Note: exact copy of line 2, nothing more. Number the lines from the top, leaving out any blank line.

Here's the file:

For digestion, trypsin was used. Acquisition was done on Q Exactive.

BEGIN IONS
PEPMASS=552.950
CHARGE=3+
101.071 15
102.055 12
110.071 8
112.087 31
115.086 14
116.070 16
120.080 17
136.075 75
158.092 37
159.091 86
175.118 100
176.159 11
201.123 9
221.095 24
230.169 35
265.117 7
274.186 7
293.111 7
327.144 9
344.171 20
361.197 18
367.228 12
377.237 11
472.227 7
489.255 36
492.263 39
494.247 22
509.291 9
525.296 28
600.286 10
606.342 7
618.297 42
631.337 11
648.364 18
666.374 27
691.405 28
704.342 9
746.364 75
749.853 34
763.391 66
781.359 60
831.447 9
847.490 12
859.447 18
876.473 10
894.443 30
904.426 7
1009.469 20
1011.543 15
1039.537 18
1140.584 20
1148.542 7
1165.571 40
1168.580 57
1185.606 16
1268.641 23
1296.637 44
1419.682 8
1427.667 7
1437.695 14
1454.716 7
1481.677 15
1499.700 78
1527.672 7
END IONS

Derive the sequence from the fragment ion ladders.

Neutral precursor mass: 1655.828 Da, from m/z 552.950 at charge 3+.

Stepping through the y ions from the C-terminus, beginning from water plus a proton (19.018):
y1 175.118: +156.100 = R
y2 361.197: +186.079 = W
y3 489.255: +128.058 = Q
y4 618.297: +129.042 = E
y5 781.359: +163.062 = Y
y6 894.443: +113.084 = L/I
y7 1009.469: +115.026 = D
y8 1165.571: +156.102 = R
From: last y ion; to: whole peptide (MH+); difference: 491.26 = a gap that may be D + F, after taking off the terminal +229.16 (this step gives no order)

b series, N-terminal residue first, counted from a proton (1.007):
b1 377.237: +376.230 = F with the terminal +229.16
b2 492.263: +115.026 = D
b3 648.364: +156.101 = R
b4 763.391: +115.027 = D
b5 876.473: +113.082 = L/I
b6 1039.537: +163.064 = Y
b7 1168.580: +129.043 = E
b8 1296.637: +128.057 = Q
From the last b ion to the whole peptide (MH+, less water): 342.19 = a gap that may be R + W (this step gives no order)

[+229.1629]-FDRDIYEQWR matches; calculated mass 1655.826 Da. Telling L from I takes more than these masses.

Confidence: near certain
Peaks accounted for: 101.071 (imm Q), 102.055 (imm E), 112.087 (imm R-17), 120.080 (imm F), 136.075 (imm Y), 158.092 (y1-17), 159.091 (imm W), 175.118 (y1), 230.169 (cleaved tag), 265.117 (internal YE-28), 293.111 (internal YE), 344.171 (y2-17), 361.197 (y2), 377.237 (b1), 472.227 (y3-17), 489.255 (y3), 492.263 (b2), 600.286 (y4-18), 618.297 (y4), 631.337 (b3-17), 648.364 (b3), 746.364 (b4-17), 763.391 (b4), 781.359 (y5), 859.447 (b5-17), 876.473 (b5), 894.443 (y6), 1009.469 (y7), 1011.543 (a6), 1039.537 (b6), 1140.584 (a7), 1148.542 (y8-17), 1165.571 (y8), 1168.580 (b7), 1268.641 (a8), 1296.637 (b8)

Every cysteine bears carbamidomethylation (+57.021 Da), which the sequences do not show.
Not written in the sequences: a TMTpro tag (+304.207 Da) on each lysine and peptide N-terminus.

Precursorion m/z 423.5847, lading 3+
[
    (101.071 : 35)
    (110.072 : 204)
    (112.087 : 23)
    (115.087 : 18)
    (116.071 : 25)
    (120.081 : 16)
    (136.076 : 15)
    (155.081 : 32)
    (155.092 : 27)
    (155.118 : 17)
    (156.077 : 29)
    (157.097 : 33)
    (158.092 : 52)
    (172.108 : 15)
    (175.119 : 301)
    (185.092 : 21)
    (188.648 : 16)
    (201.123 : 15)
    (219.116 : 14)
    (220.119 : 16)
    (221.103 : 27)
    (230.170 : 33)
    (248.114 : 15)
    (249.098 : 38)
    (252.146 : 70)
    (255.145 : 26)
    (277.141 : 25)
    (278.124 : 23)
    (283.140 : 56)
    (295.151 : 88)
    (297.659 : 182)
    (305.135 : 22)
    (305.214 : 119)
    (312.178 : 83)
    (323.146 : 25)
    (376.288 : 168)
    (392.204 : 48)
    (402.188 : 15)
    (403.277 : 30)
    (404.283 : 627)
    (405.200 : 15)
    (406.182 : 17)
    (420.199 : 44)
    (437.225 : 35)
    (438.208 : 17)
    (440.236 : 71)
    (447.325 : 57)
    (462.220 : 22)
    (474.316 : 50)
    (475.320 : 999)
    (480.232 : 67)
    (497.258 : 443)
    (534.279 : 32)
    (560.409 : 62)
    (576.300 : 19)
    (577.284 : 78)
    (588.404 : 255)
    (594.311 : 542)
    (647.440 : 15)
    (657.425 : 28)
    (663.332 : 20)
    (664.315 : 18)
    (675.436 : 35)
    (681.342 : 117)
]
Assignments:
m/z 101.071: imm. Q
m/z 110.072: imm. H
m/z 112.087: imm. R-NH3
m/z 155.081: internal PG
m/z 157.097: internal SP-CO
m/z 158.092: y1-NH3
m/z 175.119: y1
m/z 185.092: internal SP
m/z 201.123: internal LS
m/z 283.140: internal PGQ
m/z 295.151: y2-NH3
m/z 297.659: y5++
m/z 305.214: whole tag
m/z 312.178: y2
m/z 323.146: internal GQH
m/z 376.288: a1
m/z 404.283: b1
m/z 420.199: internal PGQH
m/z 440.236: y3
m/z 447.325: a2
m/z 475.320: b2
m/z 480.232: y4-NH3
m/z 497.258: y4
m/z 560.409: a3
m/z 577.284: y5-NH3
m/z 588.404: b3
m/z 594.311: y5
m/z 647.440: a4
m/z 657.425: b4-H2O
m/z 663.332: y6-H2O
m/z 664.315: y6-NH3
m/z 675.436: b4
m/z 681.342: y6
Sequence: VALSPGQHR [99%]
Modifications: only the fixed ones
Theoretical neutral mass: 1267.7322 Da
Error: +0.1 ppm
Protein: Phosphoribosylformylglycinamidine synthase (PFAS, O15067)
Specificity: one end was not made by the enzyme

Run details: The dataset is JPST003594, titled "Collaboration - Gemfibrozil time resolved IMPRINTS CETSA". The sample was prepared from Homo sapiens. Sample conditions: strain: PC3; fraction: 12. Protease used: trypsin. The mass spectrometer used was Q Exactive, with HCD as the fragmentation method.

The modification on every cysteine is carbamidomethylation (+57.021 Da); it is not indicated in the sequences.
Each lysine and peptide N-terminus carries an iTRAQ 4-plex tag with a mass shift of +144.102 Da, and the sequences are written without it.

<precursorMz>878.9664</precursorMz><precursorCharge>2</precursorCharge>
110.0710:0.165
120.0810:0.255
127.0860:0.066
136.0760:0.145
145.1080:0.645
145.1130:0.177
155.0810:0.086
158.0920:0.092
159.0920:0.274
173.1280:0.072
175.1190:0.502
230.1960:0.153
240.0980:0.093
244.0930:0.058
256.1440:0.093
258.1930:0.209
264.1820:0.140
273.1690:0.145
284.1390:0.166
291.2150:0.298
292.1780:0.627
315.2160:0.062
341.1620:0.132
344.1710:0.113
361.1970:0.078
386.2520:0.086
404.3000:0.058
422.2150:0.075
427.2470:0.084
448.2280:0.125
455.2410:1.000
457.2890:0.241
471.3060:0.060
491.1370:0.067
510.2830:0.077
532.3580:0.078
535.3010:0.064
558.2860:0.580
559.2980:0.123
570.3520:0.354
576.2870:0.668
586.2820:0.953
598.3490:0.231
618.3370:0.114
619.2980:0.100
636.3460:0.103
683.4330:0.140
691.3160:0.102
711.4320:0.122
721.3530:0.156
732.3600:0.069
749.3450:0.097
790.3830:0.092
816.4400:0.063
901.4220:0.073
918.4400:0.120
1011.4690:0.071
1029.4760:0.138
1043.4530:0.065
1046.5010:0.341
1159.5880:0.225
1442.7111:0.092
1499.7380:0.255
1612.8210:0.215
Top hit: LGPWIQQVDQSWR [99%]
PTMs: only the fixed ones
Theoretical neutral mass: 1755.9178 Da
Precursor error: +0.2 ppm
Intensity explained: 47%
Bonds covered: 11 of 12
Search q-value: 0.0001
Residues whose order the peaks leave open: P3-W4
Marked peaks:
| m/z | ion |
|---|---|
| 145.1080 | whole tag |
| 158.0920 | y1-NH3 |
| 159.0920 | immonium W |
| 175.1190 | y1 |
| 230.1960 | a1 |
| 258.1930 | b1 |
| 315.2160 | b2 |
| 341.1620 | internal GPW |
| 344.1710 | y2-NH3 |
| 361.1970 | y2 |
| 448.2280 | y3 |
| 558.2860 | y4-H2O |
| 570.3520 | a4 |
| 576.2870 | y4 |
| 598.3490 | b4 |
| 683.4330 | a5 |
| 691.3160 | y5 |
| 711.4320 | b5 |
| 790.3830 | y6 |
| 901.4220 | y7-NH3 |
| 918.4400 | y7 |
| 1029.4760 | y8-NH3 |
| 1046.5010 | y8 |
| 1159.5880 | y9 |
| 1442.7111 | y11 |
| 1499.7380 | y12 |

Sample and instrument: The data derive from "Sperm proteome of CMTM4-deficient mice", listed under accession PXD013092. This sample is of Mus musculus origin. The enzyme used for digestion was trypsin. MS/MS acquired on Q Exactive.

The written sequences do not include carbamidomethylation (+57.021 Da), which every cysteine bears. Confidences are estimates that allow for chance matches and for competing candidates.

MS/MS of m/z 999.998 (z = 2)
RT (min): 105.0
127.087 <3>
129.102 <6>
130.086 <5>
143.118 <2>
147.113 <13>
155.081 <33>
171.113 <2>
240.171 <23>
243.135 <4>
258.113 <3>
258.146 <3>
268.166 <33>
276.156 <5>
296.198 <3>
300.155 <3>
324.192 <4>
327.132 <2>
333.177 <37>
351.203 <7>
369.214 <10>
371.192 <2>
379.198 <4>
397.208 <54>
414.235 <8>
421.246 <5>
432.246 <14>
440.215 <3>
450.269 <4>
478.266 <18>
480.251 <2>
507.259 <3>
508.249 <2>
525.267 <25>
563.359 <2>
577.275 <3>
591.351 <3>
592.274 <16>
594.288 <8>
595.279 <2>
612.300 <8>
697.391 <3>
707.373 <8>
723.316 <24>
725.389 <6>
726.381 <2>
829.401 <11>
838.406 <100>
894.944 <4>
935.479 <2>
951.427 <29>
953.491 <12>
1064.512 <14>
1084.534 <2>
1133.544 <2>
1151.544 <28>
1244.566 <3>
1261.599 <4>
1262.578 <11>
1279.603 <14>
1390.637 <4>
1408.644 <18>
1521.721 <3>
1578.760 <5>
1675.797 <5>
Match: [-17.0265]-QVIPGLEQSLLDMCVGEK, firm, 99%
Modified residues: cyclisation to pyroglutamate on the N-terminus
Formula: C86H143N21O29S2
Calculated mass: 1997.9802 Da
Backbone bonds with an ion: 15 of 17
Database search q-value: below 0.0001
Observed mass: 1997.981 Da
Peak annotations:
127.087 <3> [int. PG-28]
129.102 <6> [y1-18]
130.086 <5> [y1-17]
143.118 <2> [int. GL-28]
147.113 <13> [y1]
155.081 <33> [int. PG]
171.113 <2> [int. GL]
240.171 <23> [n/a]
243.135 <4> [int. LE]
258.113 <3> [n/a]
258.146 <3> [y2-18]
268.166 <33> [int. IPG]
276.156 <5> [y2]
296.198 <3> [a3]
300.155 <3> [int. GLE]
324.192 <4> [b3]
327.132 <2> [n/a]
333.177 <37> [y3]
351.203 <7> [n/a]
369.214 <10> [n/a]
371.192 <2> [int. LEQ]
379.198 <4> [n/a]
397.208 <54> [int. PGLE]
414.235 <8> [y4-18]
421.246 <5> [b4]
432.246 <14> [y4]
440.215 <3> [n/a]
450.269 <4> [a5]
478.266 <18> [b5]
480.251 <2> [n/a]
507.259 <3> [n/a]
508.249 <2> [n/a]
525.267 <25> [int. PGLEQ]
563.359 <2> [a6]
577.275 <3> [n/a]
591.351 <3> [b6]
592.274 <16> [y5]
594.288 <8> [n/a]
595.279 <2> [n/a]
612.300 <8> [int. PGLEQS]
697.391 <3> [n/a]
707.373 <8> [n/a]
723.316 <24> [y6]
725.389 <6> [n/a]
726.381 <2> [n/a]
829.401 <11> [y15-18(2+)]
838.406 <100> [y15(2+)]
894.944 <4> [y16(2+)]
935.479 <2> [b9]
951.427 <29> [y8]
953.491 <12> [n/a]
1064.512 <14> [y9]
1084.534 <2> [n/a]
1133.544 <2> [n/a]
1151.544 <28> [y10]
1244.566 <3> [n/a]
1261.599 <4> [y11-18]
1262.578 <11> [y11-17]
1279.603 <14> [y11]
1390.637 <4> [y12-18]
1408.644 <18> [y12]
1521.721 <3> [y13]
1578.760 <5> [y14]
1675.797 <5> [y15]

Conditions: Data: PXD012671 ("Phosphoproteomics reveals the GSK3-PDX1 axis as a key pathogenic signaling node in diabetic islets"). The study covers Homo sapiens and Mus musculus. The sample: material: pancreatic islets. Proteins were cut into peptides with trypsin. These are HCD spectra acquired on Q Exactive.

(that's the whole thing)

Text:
BEGIN IONS